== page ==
Senior Wins Third Place in Intel Science Search

March 15, 2006
Montgomery Blair High School student Yuan (Chelsea) Zhang’s research on the molecular genetic mechanisms behind heart disease won her third place in the nation in the prestigious Intel Science Talent Search competition. At a March 14 awards ceremony, Intel Corporation awarded Zhang a $50,000 college scholarship.

A senior in Blair’s Science, Mathematics, Computer Science Magnet Program, Zhang won the award for her project in the medicine and health category. Her project title is Oxidized LDL Metabolites Upregulate Expression of the Adhesion Molecule CX3CL1 in Primary Coronary Artery Smooth Muscle Cells.

Zhang investigated the molecular mechanisms behind atherosclerosis, or arterial plaque buildup, a disease in which lipid-laden macrophages (fat-filled white blood cells) build up in the vessel wall. The cell-adhesion chemokine molecule CX3CL1 has been implicated in the process. Zhang studied human cells to demonstrate that the adhesion of macrophages to arterial muscle cells was largely CX3CL1-dependent and that components of oxidized lipids increased its expression. She believes targeting the upregulation of CX3CL1 by oxidized lipids could yield drug treatments for atherosclerosis.

Zhang has perfect SAT scores in critical reading, math, and writing and has earned numerous awards in writing, science, and mathematics. She also is managing features editor of the school newspaper, Silver Chips, and is co-president of the Blair computer team. Born in China, she is fluent in Chinese. She hopes to attend MIT or Harvard to pursue a career in applying information technology to research.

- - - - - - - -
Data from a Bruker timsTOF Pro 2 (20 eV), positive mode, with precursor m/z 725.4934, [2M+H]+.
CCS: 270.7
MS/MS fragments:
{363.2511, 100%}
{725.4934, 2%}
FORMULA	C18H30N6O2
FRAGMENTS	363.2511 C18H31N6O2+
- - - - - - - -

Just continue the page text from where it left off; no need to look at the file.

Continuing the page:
Zhang was one of two Intel finalists from MCPS. The other finalist was Minh-Phuong Huynh-Le, also a Blair Magnet student. Her research project was titled Toward Understanding the Global Carbon Cycle: The Response of Soil Organic Matter to Changes in Forest Density and Flora. The two were among four finalists from Maryland and 40 finalists nationally who competed for the top 10 national awards. The finalists met at the Science Talent Institute in Washington, D.C., March 9-14, where they interacted with top scientists and participated in rigorous judging sessions.

The Science Talent Search, America’s oldest and most prestigious high school science competition, began in 1942 and has been sponsored by the Intel Corp. since 1998, in partnership with Science Service, a Washington, D.C.-based nonprofit organization.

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